Tank Chats #26 Peerless Armored Car

From the Tank Museum at Bovington:

In 1919 the British Army found itself short of armoured cars when many were needed quickly to police various trouble spots around the world.
In reality it did not make a very good armoured car. It was too big, too unwieldy and slow while the crew got a rough ride on solid tyres. However it was durable and quite a few were still in service when the Second World War began.

Tank Chats #25 Mark VIII

From the Tank Museum:

In the 25th Tank Chat David Fletcher explores the First World War Mark VIII tank. The Mark VIII tank, also known as The International was a joint project between the British and American forces, following their entry into the war. Once the designs had been refined massive orders were placed in 1918 and then swiftly cancelled with the end of the war. In the end six Mark VIII tanks were built for Britain of which The Tank Museum’s is the sole surviving example.

Tank Chats #23 Hornsby Tractor

In the 23rd Tank Chat, David Fletcher takes a look at the Hornsby Tractor. The Hornsby Tractor was the first tracked vehicle in service with the British Army. They were designed to tow artillery.  The Museum’s example is still running and is the oldest vehicle in the collection.

Tank Chats #22 Mark V Two Star

When the Germans realized what a threat tanks could be, they made their trenches wider to trap them; one answer to this was to build longer tanks and the Mark V was stretched by six feet to create the Mark V*. As an interim solution this was adequate but a further improved version, the Mark V** was designed for 1919.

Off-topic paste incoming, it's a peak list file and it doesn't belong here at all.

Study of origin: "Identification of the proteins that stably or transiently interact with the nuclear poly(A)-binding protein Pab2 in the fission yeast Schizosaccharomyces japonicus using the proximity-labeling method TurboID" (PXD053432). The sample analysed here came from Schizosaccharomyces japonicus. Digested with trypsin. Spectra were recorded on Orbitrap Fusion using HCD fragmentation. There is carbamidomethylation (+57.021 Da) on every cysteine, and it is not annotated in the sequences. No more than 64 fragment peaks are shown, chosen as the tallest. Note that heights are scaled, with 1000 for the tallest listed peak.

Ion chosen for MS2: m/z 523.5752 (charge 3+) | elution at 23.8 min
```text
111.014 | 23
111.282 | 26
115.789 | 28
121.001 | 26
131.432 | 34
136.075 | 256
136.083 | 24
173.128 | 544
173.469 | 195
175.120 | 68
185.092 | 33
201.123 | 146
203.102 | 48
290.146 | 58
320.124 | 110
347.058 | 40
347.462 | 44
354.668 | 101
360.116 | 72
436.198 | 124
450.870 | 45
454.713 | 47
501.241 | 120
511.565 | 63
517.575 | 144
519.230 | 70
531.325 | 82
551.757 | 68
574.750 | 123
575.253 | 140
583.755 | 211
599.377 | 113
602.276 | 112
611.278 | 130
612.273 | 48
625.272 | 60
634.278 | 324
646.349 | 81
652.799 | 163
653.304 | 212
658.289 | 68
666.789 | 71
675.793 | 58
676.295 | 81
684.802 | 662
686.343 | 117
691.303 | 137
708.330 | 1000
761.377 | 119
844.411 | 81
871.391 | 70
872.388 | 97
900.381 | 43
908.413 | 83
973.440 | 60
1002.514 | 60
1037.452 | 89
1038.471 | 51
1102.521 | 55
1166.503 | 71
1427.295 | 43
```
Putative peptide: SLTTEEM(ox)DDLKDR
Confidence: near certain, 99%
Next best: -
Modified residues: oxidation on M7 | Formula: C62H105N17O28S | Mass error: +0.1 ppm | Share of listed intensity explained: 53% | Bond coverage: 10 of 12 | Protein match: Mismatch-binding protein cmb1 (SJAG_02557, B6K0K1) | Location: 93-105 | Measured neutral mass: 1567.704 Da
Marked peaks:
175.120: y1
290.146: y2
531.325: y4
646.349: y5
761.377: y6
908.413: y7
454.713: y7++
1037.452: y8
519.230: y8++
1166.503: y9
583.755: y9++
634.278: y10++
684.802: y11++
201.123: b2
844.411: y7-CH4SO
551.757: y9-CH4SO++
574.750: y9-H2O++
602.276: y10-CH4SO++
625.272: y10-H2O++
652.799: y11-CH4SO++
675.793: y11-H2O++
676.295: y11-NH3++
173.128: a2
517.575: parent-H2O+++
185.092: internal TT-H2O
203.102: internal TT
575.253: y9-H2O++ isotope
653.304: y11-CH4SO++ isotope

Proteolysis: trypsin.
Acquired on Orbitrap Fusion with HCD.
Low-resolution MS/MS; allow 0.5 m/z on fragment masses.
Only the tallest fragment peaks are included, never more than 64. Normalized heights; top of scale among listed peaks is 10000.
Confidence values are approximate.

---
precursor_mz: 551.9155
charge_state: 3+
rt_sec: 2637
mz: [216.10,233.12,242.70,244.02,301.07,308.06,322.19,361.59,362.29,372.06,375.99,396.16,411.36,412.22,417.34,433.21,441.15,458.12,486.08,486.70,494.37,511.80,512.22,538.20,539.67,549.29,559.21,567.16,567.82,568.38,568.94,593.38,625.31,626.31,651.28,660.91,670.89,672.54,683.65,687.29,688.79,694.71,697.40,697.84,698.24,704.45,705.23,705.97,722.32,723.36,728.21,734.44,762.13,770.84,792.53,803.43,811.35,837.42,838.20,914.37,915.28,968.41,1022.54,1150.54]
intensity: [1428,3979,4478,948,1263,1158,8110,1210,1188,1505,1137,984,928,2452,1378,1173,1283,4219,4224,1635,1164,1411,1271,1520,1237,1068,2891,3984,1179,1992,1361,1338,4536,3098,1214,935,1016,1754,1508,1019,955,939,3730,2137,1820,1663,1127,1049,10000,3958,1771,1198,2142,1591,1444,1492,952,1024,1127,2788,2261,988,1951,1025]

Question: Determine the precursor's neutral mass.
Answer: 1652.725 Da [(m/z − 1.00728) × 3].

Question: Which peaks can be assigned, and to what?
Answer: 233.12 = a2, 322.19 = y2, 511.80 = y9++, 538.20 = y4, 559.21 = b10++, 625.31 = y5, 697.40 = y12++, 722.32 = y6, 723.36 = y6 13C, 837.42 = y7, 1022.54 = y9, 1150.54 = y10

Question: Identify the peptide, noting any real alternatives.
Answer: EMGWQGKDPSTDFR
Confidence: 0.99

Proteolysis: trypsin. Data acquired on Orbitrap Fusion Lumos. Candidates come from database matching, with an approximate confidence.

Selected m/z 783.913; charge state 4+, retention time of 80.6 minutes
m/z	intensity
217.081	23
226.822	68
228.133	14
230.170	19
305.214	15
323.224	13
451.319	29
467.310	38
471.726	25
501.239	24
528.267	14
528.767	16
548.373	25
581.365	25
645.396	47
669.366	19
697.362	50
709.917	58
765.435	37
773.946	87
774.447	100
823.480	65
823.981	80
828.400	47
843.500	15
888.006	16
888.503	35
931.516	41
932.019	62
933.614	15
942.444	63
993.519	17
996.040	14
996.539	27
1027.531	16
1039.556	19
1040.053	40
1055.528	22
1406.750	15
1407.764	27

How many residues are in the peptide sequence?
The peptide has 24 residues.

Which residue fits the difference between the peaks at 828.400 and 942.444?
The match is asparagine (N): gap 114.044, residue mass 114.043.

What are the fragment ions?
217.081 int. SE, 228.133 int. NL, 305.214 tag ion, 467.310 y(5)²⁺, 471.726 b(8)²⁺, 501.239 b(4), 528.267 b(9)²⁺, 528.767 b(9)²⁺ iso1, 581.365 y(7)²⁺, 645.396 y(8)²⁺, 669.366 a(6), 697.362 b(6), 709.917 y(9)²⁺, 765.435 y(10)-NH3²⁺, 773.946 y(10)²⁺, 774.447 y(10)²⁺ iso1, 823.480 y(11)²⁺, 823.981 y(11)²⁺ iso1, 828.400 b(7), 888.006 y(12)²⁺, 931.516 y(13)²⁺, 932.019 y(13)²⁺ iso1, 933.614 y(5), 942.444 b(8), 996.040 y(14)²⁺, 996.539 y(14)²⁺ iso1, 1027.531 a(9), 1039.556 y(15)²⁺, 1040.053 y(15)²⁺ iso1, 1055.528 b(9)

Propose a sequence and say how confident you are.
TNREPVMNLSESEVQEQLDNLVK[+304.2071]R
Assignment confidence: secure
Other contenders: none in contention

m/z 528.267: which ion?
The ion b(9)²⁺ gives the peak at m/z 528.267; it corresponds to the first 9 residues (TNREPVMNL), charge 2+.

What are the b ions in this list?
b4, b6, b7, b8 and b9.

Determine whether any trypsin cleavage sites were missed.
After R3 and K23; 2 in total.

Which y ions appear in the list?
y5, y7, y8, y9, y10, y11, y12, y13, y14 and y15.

Find out more about the First World War on the Tank Museum’s Centenary blog, Tank 100 http://www.tank100.com

Tank Chats #20 Mark IV

David Fletcher of the Bovington Tank Museum returns for another episode of “Tank Chats.”  This episode looks at the World War I era British Mark IV tank.

Tank Chats #19 Matilda II

From the Bovington Tank Museum:

The name Matilda means Strength in Battle from the Germanic roots Maht, meaning strong and Hild meaning battle.

The Matilda was regarded as a superb tank in its day and carved a remarkable career for itself. A few served in France in 1940 but in the early stages of the North African campaign, under General Wavell, it virtually ruled the desert. Even when the Afrika Korps arrived it remained a formidable opponent, immune to everything but the notorious 88mm gun. Its main failings were its slow speed and small gun, which could not be improved.

Tank Chats #18 Mark I

David Fletcher has returned to host the latest Tank Chat, on the Mark I tank.

The Museum’s Mark I is the only surviving example of this, the first tank produced to go into battle.